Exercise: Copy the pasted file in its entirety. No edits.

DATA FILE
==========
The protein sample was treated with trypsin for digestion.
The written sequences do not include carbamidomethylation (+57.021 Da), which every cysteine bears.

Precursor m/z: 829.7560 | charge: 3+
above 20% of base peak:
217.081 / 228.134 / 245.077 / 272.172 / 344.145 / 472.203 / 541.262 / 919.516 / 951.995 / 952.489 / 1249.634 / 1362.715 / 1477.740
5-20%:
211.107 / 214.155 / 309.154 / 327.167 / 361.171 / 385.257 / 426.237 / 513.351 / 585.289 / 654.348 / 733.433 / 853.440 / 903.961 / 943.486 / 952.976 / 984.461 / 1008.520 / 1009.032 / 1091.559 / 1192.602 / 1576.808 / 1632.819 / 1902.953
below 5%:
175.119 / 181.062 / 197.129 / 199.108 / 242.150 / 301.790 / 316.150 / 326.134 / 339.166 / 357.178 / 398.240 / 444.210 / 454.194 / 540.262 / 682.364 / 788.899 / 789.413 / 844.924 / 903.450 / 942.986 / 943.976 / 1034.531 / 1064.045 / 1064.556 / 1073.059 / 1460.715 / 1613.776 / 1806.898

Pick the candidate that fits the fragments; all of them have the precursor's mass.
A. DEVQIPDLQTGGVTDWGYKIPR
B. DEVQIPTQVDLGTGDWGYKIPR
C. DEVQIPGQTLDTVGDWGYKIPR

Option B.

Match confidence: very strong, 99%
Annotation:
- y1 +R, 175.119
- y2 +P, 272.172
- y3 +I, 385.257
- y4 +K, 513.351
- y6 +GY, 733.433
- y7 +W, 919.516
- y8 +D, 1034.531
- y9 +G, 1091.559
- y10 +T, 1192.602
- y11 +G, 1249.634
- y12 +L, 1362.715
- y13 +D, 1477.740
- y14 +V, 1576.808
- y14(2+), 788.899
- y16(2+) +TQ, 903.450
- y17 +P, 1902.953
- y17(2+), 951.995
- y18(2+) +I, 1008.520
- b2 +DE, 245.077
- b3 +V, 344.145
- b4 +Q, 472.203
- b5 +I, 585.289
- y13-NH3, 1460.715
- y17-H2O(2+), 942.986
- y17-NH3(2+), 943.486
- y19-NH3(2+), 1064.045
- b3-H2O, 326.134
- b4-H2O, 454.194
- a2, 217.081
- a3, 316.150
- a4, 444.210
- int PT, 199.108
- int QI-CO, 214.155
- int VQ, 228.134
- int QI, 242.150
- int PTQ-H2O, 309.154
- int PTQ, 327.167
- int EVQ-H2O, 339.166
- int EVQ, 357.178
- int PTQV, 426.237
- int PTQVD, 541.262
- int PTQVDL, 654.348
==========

The protein sample was treated with trypsin for digestion.
The written sequences do not include carbamidomethylation (+57.021 Da), which every cysteine bears.

Precursor m/z: 829.7560 | charge: 3+
above 20% of base peak:
217.081 / 228.134 / 245.077 / 272.172 / 344.145 / 472.203 / 541.262 / 919.516 / 951.995 / 952.489 / 1249.634 / 1362.715 / 1477.740
5-20%:
211.107 / 214.155 / 309.154 / 327.167 / 361.171 / 385.257 / 426.237 / 513.351 / 585.289 / 654.348 / 733.433 / 853.440 / 903.961 / 943.486 / 952.976 / 984.461 / 1008.520 / 1009.032 / 1091.559 / 1192.602 / 1576.808 / 1632.819 / 1902.953
below 5%:
175.119 / 181.062 / 197.129 / 199.108 / 242.150 / 301.790 / 316.150 / 326.134 / 339.166 / 357.178 / 398.240 / 444.210 / 454.194 / 540.262 / 682.364 / 788.899 / 789.413 / 844.924 / 903.450 / 942.986 / 943.976 / 1034.531 / 1064.045 / 1064.556 / 1073.059 / 1460.715 / 1613.776 / 1806.898

Pick the candidate that fits the fragments; all of them have the precursor's mass.
A. DEVQIPDLQTGGVTDWGYKIPR
B. DEVQIPTQVDLGTGDWGYKIPR
C. DEVQIPGQTLDTVGDWGYKIPR

Option B.

Match confidence: very strong, 99%
Annotation:
- y1 +R, 175.119
- y2 +P, 272.172
- y3 +I, 385.257
- y4 +K, 513.351
- y6 +GY, 733.433
- y7 +W, 919.516
- y8 +D, 1034.531
- y9 +G, 1091.559
- y10 +T, 1192.602
- y11 +G, 1249.634
- y12 +L, 1362.715
- y13 +D, 1477.740
- y14 +V, 1576.808
- y14(2+), 788.899
- y16(2+) +TQ, 903.450
- y17 +P, 1902.953
- y17(2+), 951.995
- y18(2+) +I, 1008.520
- b2 +DE, 245.077
- b3 +V, 344.145
- b4 +Q, 472.203
- b5 +I, 585.289
- y13-NH3, 1460.715
- y17-H2O(2+), 942.986
- y17-NH3(2+), 943.486
- y19-NH3(2+), 1064.045
- b3-H2O, 326.134
- b4-H2O, 454.194
- a2, 217.081
- a3, 316.150
- a4, 444.210
- int PT, 199.108
- int QI-CO, 214.155
- int VQ, 228.134
- int QI, 242.150
- int PTQ-H2O, 309.154
- int PTQ, 327.167
- int EVQ-H2O, 339.166
- int EVQ, 357.178
- int PTQV, 426.237
- int PTQVD, 541.262
- int PTQVDL, 654.348